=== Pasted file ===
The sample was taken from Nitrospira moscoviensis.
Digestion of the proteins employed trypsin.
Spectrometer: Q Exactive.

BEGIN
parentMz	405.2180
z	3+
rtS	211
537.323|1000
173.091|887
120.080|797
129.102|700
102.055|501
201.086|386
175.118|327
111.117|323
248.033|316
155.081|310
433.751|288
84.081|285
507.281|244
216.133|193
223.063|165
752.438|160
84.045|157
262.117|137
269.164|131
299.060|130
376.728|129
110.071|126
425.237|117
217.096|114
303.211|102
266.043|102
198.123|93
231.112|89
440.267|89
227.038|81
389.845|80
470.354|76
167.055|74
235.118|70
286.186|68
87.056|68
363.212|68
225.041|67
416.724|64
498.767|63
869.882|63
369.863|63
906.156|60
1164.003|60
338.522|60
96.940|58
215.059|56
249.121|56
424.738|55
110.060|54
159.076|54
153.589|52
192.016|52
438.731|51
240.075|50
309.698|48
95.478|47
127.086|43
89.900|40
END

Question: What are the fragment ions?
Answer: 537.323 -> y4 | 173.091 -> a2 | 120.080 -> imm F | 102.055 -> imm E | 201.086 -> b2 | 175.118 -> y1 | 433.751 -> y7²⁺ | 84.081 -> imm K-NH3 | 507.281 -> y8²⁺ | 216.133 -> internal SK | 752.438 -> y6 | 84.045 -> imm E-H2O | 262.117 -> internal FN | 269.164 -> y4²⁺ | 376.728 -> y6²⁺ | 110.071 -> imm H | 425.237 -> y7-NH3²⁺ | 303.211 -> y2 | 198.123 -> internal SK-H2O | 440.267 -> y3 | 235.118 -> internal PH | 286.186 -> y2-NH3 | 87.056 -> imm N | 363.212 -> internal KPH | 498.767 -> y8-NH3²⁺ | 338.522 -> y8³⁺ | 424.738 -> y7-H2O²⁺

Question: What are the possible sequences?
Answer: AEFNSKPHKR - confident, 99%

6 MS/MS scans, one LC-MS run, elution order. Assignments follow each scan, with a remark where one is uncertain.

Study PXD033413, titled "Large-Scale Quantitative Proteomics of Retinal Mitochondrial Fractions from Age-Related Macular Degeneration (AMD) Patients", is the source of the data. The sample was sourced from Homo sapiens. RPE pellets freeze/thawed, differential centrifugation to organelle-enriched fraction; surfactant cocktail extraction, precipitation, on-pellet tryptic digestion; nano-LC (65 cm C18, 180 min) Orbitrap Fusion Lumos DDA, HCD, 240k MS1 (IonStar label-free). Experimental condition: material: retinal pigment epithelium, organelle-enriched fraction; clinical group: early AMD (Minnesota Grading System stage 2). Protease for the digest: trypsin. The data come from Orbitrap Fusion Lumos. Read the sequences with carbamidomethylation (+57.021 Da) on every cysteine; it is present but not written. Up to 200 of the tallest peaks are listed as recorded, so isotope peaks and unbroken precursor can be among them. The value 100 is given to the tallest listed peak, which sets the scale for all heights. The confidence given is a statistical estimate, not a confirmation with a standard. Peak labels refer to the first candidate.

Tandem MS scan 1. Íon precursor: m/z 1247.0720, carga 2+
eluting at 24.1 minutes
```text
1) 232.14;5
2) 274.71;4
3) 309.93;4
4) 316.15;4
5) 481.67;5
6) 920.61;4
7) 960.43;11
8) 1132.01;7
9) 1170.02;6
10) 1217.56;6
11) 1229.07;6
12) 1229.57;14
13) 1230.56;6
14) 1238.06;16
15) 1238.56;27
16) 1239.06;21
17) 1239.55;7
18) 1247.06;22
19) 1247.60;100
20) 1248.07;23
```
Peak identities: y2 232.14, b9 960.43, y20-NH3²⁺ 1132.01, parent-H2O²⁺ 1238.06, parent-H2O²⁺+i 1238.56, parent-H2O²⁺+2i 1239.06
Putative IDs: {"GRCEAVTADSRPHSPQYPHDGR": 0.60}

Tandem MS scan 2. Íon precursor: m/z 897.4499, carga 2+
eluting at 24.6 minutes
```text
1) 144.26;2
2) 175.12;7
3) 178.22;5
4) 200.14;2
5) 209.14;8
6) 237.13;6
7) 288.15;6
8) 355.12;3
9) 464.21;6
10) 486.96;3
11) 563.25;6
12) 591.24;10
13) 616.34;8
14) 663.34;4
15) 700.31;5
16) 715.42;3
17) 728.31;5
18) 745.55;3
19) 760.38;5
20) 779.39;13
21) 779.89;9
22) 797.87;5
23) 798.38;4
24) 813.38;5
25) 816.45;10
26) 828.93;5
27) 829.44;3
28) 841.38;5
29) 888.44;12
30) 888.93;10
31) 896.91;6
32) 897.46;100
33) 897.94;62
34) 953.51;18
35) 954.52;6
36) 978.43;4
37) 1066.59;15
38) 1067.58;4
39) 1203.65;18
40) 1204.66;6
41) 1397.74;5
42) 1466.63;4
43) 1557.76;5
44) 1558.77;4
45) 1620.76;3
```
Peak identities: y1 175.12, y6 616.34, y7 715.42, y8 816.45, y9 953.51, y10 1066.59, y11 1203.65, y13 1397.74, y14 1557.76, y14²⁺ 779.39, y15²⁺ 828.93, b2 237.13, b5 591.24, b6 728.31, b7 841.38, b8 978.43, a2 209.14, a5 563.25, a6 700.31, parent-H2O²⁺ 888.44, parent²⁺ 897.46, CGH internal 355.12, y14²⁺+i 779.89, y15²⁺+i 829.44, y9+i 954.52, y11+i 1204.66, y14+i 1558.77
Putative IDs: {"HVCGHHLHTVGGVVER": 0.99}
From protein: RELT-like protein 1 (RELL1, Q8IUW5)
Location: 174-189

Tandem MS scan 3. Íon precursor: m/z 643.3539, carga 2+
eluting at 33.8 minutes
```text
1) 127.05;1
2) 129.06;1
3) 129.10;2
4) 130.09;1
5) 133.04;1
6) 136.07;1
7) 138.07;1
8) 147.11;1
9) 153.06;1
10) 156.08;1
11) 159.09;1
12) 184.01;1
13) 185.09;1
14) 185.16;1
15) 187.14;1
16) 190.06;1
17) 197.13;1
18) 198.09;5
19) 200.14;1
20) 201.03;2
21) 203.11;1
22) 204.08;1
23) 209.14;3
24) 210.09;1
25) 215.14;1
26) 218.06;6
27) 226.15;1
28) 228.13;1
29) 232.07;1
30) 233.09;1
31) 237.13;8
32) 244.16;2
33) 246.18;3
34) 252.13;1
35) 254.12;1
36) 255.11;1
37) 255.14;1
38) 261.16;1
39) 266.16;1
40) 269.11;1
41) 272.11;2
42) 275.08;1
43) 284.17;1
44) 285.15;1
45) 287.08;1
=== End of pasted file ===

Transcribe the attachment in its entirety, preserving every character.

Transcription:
The sample was taken from Nitrospira moscoviensis.
Digestion of the proteins employed trypsin.
Spectrometer: Q Exactive.

BEGIN
parentMz	405.2180
z	3+
rtS	211
537.323|1000
173.091|887
120.080|797
129.102|700
102.055|501
201.086|386
175.118|327
111.117|323
248.033|316
155.081|310
433.751|288
84.081|285
507.281|244
216.133|193
223.063|165
752.438|160
84.045|157
262.117|137
269.164|131
299.060|130
376.728|129
110.071|126
425.237|117
217.096|114
303.211|102
266.043|102
198.123|93
231.112|89
440.267|89
227.038|81
389.845|80
470.354|76
167.055|74
235.118|70
286.186|68
87.056|68
363.212|68
225.041|67
416.724|64
498.767|63
869.882|63
369.863|63
906.156|60
1164.003|60
338.522|60
96.940|58
215.059|56
249.121|56
424.738|55
110.060|54
159.076|54
153.589|52
192.016|52
438.731|51
240.075|50
309.698|48
95.478|47
127.086|43
89.900|40
END

Question: What are the fragment ions?
Answer: 537.323 -> y4 | 173.091 -> a2 | 120.080 -> imm F | 102.055 -> imm E | 201.086 -> b2 | 175.118 -> y1 | 433.751 -> y7²⁺ | 84.081 -> imm K-NH3 | 507.281 -> y8²⁺ | 216.133 -> internal SK | 752.438 -> y6 | 84.045 -> imm E-H2O | 262.117 -> internal FN | 269.164 -> y4²⁺ | 376.728 -> y6²⁺ | 110.071 -> imm H | 425.237 -> y7-NH3²⁺ | 303.211 -> y2 | 198.123 -> internal SK-H2O | 440.267 -> y3 | 235.118 -> internal PH | 286.186 -> y2-NH3 | 87.056 -> imm N | 363.212 -> internal KPH | 498.767 -> y8-NH3²⁺ | 338.522 -> y8³⁺ | 424.738 -> y7-H2O²⁺

Question: What are the possible sequences?
Answer: AEFNSKPHKR - confident, 99%

6 MS/MS scans, one LC-MS run, elution order. Assignments follow each scan, with a remark where one is uncertain.

Study PXD033413, titled "Large-Scale Quantitative Proteomics of Retinal Mitochondrial Fractions from Age-Related Macular Degeneration (AMD) Patients", is the source of the data. The sample was sourced from Homo sapiens. RPE pellets freeze/thawed, differential centrifugation to organelle-enriched fraction; surfactant cocktail extraction, precipitation, on-pellet tryptic digestion; nano-LC (65 cm C18, 180 min) Orbitrap Fusion Lumos DDA, HCD, 240k MS1 (IonStar label-free). Experimental condition: material: retinal pigment epithelium, organelle-enriched fraction; clinical group: early AMD (Minnesota Grading System stage 2). Protease for the digest: trypsin. The data come from Orbitrap Fusion Lumos. Read the sequences with carbamidomethylation (+57.021 Da) on every cysteine; it is present but not written. Up to 200 of the tallest peaks are listed as recorded, so isotope peaks and unbroken precursor can be among them. The value 100 is given to the tallest listed peak, which sets the scale for all heights. The confidence given is a statistical estimate, not a confirmation with a standard. Peak labels refer to the first candidate.

Tandem MS scan 1. Íon precursor: m/z 1247.0720, carga 2+
eluting at 24.1 minutes
```text
1) 232.14;5
2) 274.71;4
3) 309.93;4
4) 316.15;4
5) 481.67;5
6) 920.61;4
7) 960.43;11
8) 1132.01;7
9) 1170.02;6
10) 1217.56;6
11) 1229.07;6
12) 1229.57;14
13) 1230.56;6
14) 1238.06;16
15) 1238.56;27
16) 1239.06;21
17) 1239.55;7
18) 1247.06;22
19) 1247.60;100
20) 1248.07;23
```
Peak identities: y2 232.14, b9 960.43, y20-NH3²⁺ 1132.01, parent-H2O²⁺ 1238.06, parent-H2O²⁺+i 1238.56, parent-H2O²⁺+2i 1239.06
Putative IDs: {"GRCEAVTADSRPHSPQYPHDGR": 0.60}

Tandem MS scan 2. Íon precursor: m/z 897.4499, carga 2+
eluting at 24.6 minutes
```text
1) 144.26;2
2) 175.12;7
3) 178.22;5
4) 200.14;2
5) 209.14;8
6) 237.13;6
7) 288.15;6
8) 355.12;3
9) 464.21;6
10) 486.96;3
11) 563.25;6
12) 591.24;10
13) 616.34;8
14) 663.34;4
15) 700.31;5
16) 715.42;3
17) 728.31;5
18) 745.55;3
19) 760.38;5
20) 779.39;13
21) 779.89;9
22) 797.87;5
23) 798.38;4
24) 813.38;5
25) 816.45;10
26) 828.93;5
27) 829.44;3
28) 841.38;5
29) 888.44;12
30) 888.93;10
31) 896.91;6
32) 897.46;100
33) 897.94;62
34) 953.51;18
35) 954.52;6
36) 978.43;4
37) 1066.59;15
38) 1067.58;4
39) 1203.65;18
40) 1204.66;6
41) 1397.74;5
42) 1466.63;4
43) 1557.76;5
44) 1558.77;4
45) 1620.76;3
```
Peak identities: y1 175.12, y6 616.34, y7 715.42, y8 816.45, y9 953.51, y10 1066.59, y11 1203.65, y13 1397.74, y14 1557.76, y14²⁺ 779.39, y15²⁺ 828.93, b2 237.13, b5 591.24, b6 728.31, b7 841.38, b8 978.43, a2 209.14, a5 563.25, a6 700.31, parent-H2O²⁺ 888.44, parent²⁺ 897.46, CGH internal 355.12, y14²⁺+i 779.89, y15²⁺+i 829.44, y9+i 954.52, y11+i 1204.66, y14+i 1558.77
Putative IDs: {"HVCGHHLHTVGGVVER": 0.99}
From protein: RELT-like protein 1 (RELL1, Q8IUW5)
Location: 174-189

Tandem MS scan 3. Íon precursor: m/z 643.3539, carga 2+
eluting at 33.8 minutes
```text
1) 127.05;1
2) 129.06;1
3) 129.10;2
4) 130.09;1
5) 133.04;1
6) 136.07;1
7) 138.07;1
8) 147.11;1
9) 153.06;1
10) 156.08;1
11) 159.09;1
12) 184.01;1
13) 185.09;1
14) 185.16;1
15) 187.14;1
16) 190.06;1
17) 197.13;1
18) 198.09;5
19) 200.14;1
20) 201.03;2
21) 203.11;1
22) 204.08;1
23) 209.14;3
24) 210.09;1
25) 215.14;1
26) 218.06;6
27) 226.15;1
28) 228.13;1
29) 232.07;1
30) 233.09;1
31) 237.13;8
32) 244.16;2
33) 246.18;3
34) 252.13;1
35) 254.12;1
36) 255.11;1
37) 255.14;1
38) 261.16;1
39) 266.16;1
40) 269.11;1
41) 272.11;2
42) 275.08;1
43) 284.17;1
44) 285.15;1
45) 287.08;1